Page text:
Friday, December 2, 2011

Communism and Socialism as Economic Systems

Posted by Benjamin Atuma at 10:30 PM
Previously, capitalism as an economic system in which private individuals with comparative freedom from external restraints are allowed to own all or most of the means of production and distribution (e.g. land, factories, railroads, and shops) was explained. 

Today, let's dig into communism, then socialism....


Communism is an economic system proposed by 19th century German political philosopher Karl Marx.  He saw the inequality in wealth between the capitalists and the labourers in the 1800s, and advocated for a system of government whereby ownership of all economic resources of a country will be among a community of people (or government), hence the term communism.  In 1848, Marx wrote “The Communist Manifesto”, wherein he outlined the process.  As a result, Marx became known as the father of communism.

Essentially, communist government or state makes all economic decisions, and owns all the major forms of production.  In Marx’s mind, government ownership of resources was to be only temporal until a society is matured, however, communism in practice was different or far from Marx theory.  Communism involves permanent government control of resources; there is no passing back of ownership to the people.  

The former Soviet Union was the first nation to adopt a communist government.  Other examples of countries that have adopted communism include Cuba, People’s Republic of China, Vietnam, and Eastern European Countries (Poland, Hungary, and others).

Under this economic system, a central planning committee decides what to be produced, and this decision does not usually reflect the many and varied wants or demands of the populations.  For example, if a communist government concentrates resources on the production of defence equipment and de-emphasize consumer goods such as food, clothing and radio, most people are compelled to go without these consumer goods even if they want them.  As a result, there is a problem of imbalance due to unmatched supply and demand. 

Communist countries typically emphasize capital equipment and military hardware.  Consequently, consumer goods are in short supply.  Communism, in practise, is no longer a major economic system in the world today.  For example, the People Republic of China has liberalized its economy such that in recent times the Chinese government is embracing the market system.

Beyond capitalism and communism.  We have socialism.


Under this economic system, there is government ownership of primary or top industries, while less crucial businesses are left to private individuals.  Socialist governments looked favourably on capitalism because of the wealth it helps creates, but see the government as the central agency that can create a more even distribution of wealth.  As a result, private businesses and individuals pay extremely high taxes so that the government can enhance public welfare or promote social programmes.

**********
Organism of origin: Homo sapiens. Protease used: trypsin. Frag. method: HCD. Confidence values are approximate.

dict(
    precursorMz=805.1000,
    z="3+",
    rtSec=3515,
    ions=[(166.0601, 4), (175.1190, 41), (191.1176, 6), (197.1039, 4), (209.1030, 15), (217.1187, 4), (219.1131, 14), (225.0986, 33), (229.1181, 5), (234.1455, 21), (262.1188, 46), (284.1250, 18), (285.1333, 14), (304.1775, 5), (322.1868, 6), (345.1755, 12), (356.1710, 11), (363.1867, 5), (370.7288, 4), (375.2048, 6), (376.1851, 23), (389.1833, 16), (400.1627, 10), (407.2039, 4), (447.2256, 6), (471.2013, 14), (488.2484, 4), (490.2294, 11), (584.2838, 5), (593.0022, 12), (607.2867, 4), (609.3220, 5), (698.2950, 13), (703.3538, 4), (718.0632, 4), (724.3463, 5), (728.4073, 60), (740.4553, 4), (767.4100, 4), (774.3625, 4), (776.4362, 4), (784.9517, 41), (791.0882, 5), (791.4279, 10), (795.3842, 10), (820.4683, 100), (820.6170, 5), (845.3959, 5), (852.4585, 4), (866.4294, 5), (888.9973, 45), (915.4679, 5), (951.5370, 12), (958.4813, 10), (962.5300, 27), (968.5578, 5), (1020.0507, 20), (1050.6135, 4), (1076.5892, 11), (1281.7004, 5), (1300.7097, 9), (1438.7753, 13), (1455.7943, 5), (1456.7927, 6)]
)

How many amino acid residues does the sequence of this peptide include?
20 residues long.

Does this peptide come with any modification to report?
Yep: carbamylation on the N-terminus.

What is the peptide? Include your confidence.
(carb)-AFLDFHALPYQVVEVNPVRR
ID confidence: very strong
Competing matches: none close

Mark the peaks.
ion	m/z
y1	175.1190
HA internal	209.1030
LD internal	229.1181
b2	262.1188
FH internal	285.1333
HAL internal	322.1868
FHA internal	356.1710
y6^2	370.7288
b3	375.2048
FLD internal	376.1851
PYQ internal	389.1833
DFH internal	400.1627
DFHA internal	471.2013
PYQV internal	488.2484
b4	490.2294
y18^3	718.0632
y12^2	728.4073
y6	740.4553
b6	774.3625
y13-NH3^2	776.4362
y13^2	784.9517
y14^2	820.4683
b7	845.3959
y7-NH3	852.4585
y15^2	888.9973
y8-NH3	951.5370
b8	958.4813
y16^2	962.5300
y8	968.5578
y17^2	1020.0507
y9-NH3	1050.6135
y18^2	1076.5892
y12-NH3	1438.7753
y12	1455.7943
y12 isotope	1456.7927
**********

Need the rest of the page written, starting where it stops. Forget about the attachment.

Most socialist governments often provide many services including retirement benefits, unemployment benefits, health care, transportation, housing and utilities.

In socialist economies the government may control institutions such as communication, transportation, banking, and heavy industries such as steel, oil and gas.  Under this system, the government employs a large percentage of the population mainly on political patronage or consideration.  As a result, many government concerns are usually inefficient.  Because of this inefficiency, socialist countries such as Sweden, Holland, France, and the United Kingdom have liberalized and deregulated their economies.  For example, Great Britain has privatised its hitherto state-owned utilities-- Power Gen and British Telecom.

Over the years, the experience of the world has been that none of these three basic economic systems has offered optimum economic conditions.  Consequently, the basic economic systems have been merging, such that globally pure forms no longer really exist.  There is a mix of government ownership and private enterprise – mixed economy.

If you liked this article, you might also like this Factors Affecting Economic Systems.

If you enjoyed this post and wish to be informed whenever a new post is published, then make sure you subscribe to my regular Email Updates. Subscribe Now!

Thanks For Making This Possible! Kindly Bookmark and Share it:

Technorati Digg This Stumble Facebook Twitter Delicious


Anonymous said...

I appreciate your style of writing. Hope to recommend your blog to my college mates.

God bless,


Post a Comment


About Me

My Photo
Benjamin Atuma
I am a writer, teacher, web consultant, and an entrepreneur.  Enjoy blogging, business networking, traveling, and preaching the Gospel of Jesus.

For more information you can visit this link Doing Online Business
View my complete profile

Join Us

| Contemporary Business © 2013. All Rights Reserved |